I agree with Mary, this bill will bring the nuts out of the wood work. I also have to wonder why at a time when people are out of work everywhere, this clown isn't working on job bills instead. He must have alot of money.

Doug Smith writes:

We shouldn't deny victims of child sexual abuse access to the courts.

Bob writes:

There already exists a current and good law that amply provides victims access to the courts.

Anything past two years, then evidence supporting both the victim and accused becomes skewed or unachievable. Other than DNA, I see extending the statue to 25 years as preposterous and certainly usurp any due process. Unless it is the intent of the sponsor of this legislation to demonstrate anyone accused will have an impossible task to prove their innocence and any opportunity to defend themselves.

The way this new statue will work is an accused is considered guilty until proven innocent.
I’m all for justice, but I am wrestling with the logic of this bill to extend it unreasonably far out. It further opens a broad spectrum for false accusations that would be incredibly hard to prove innocence 25 years out.

I covet due process for both the victim and the accused. In fact the so called accused could be the victim of this proposed law. Texas has been a good example of incarcerating numerous men for years only to find out their innocence. Virginia is better served to leave the statue is currently written instead of trying to prove a point of being tuff on sex offenders.

Mary writes:

One of our other questions to Delegate Albo last week was, what is the State of Virginia's definition of infancy and incapacitation since his bill stated exactly those terms, he did not answer us.
We wondered if it meant anyone under the age of 18 years old but since the patron of the bill would NOT answer our inquiry we had to believe HB1476 would apply to anyone of any age.
Today the House Courts of Justice Civil Sub-Committee heard HB1476. The sub-committee immediately advise Delegate Albo that to go from 2 years to 25 years was excessive and would be extremely difficult when defending someone since witnesses and evidence would be no where to be found. So the first thing the sub-committee did was amend this bill to be an increase to 8 years instead of 25 years.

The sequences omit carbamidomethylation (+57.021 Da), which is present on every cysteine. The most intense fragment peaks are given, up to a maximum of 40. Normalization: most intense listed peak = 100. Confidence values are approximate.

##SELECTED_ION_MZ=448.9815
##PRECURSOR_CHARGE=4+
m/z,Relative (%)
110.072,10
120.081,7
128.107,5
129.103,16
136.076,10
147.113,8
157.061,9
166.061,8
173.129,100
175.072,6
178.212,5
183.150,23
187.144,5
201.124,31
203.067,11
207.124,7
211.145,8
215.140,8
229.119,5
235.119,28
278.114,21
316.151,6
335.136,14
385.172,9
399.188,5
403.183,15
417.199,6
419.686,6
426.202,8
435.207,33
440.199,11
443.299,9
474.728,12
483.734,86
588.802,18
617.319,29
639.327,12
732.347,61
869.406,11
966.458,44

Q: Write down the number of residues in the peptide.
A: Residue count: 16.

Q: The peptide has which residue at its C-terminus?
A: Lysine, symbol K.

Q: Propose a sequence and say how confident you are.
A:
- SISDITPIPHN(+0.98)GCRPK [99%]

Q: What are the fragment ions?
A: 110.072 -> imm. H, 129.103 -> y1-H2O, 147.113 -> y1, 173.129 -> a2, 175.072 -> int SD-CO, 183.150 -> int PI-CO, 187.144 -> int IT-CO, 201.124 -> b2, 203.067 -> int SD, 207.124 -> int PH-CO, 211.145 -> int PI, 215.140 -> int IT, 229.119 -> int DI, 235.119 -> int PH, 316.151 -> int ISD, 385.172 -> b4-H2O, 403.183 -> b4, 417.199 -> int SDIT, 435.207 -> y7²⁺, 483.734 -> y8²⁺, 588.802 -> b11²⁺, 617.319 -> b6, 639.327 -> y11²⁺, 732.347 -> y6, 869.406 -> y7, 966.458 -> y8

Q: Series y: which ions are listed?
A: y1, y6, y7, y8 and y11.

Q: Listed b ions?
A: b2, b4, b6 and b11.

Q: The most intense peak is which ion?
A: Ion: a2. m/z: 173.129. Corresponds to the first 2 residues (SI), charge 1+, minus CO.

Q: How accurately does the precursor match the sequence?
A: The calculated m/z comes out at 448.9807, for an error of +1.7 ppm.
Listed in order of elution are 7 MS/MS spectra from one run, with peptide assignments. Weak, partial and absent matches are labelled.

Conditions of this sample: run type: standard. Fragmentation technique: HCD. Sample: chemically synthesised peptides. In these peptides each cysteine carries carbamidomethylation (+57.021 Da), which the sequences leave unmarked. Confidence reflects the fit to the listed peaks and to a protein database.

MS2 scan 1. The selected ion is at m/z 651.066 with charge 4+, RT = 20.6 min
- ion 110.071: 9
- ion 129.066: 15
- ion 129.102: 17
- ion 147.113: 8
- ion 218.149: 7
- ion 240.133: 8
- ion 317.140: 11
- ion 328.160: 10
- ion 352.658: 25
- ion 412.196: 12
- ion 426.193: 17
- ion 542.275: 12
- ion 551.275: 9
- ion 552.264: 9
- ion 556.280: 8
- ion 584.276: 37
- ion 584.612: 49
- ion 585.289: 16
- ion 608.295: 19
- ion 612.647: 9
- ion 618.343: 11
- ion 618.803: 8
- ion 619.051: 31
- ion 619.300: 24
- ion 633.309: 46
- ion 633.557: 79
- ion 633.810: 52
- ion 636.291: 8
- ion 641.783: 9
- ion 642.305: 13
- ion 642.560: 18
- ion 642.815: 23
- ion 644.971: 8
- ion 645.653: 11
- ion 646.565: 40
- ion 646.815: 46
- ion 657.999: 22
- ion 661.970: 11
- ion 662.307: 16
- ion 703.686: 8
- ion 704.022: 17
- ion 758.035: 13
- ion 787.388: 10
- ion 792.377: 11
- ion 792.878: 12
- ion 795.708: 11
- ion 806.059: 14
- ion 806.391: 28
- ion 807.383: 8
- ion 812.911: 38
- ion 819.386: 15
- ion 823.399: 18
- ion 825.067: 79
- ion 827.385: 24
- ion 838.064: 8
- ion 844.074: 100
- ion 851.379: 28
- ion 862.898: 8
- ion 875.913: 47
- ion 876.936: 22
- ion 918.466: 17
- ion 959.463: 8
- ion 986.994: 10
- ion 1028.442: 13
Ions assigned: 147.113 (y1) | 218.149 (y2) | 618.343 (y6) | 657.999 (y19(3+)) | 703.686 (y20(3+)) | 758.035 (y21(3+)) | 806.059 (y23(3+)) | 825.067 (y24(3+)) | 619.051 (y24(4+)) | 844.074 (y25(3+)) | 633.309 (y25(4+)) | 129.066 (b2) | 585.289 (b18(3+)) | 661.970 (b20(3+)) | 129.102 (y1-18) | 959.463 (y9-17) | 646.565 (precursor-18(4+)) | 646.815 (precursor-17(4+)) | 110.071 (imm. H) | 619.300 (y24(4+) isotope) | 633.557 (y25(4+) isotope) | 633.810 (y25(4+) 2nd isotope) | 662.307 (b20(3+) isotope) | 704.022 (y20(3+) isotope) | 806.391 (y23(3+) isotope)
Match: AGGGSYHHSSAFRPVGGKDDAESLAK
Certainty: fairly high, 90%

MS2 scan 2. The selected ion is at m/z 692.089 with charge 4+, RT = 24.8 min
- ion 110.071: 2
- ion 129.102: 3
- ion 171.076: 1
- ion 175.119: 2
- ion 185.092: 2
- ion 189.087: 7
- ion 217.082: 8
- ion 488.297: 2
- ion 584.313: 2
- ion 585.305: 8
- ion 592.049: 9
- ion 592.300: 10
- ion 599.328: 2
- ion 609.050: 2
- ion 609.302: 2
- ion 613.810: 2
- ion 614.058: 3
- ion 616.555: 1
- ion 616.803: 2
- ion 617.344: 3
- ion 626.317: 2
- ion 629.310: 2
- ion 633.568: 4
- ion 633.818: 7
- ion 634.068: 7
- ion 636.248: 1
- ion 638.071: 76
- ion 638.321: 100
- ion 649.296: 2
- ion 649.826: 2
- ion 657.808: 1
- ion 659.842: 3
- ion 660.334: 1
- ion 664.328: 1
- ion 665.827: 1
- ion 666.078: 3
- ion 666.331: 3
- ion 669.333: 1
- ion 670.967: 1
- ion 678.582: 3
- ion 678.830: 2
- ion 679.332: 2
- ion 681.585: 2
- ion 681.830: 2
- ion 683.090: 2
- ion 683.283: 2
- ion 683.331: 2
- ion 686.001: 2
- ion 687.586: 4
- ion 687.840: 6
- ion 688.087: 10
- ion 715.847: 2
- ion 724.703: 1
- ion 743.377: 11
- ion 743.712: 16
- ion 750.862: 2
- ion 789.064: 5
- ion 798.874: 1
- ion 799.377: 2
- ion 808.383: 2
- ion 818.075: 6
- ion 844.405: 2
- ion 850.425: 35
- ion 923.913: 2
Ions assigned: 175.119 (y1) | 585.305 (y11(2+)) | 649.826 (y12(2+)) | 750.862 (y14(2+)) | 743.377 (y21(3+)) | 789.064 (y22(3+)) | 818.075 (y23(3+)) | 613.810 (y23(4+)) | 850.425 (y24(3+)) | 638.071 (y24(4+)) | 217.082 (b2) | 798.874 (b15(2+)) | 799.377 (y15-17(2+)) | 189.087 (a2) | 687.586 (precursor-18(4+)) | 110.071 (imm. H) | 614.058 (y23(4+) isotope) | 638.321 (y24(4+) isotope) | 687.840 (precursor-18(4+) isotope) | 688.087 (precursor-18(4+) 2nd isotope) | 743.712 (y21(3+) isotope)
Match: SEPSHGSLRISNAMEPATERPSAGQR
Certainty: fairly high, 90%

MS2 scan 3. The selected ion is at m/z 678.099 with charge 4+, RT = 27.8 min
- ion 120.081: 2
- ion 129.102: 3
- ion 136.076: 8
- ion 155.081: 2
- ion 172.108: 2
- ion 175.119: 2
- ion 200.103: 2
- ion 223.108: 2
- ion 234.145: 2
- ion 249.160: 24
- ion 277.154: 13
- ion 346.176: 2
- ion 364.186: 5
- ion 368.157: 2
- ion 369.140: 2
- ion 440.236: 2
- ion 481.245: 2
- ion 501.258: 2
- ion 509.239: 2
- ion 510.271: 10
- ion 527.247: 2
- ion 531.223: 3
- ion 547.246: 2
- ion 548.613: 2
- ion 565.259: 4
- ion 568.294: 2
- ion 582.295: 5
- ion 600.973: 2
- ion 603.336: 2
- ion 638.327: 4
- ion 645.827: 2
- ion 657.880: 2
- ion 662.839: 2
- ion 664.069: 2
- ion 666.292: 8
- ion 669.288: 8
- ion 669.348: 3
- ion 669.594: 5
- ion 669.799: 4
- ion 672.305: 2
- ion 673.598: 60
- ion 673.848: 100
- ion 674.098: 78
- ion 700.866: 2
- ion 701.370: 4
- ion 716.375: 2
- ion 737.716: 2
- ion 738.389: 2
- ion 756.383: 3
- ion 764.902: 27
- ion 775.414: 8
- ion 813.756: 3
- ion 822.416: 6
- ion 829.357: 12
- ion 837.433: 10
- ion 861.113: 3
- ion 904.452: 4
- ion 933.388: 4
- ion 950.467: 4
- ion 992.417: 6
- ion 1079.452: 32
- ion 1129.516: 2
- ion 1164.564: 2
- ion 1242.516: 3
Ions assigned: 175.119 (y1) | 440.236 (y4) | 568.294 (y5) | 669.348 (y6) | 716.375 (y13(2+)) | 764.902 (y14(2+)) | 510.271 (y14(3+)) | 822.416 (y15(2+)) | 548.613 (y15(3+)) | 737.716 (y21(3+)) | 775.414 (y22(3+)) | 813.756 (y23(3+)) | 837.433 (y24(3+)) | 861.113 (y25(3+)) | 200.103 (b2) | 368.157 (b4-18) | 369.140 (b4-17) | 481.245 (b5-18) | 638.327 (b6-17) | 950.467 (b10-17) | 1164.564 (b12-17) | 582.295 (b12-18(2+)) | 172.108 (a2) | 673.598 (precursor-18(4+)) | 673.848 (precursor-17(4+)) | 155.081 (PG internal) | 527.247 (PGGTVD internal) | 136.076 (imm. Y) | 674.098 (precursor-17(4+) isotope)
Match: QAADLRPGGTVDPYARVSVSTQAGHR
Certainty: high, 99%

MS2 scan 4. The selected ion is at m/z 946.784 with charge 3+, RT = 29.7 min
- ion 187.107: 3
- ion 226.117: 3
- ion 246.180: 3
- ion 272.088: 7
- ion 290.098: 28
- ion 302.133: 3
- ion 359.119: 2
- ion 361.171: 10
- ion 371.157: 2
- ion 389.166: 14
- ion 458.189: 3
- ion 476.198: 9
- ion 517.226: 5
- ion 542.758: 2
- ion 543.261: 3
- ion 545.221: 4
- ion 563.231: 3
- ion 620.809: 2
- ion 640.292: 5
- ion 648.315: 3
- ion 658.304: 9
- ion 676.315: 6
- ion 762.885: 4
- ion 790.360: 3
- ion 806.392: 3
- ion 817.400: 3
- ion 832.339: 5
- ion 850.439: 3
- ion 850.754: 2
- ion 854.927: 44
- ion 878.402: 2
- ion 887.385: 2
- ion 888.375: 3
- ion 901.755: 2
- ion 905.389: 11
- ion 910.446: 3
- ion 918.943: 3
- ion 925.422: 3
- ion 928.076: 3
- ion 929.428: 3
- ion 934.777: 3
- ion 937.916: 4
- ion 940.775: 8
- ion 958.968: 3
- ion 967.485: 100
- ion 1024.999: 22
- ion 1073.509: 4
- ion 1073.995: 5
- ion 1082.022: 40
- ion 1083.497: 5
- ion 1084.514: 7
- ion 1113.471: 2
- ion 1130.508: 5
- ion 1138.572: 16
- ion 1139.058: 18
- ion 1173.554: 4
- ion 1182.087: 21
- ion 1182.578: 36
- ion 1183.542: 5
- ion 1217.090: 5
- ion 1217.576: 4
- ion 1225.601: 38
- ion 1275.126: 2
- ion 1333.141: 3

As we listened to the debate it sounded like HB1476 would only apply when the abuse occurred to someone less than 18 years old. So the RSOL of Virginia stood up when the committee asked for opposition and we stated first we have a question and we asked if this bill only applies to minors or would it apply to anyone, the members of the sub-committee all said, "Minors". We then said, "if that is the case we do not oppose this bill especially since the timeframe has been reduced from the proposed 25 years to 8 years, much more reasonable".
So in summary we are no longer monitoring HB1476 as it will not affect anyone of any age, so the threat of extremely frivolous lawsuits is no longer an issue. If Delegate Albo had just answered our inquiry last week, we could have all been spared the time lost on this bill.

Naomi writes:

When a nine year old girl is taken out of her Godparents house after it is discovered her God father has been sexually abusing and assulting her most of her life; no, she doesn't want to talk about it. In fact it took me more than twenty years of therapy before I could even begin to think about going puplic. It is too late for me, but I hope we can protect the futures me's out there.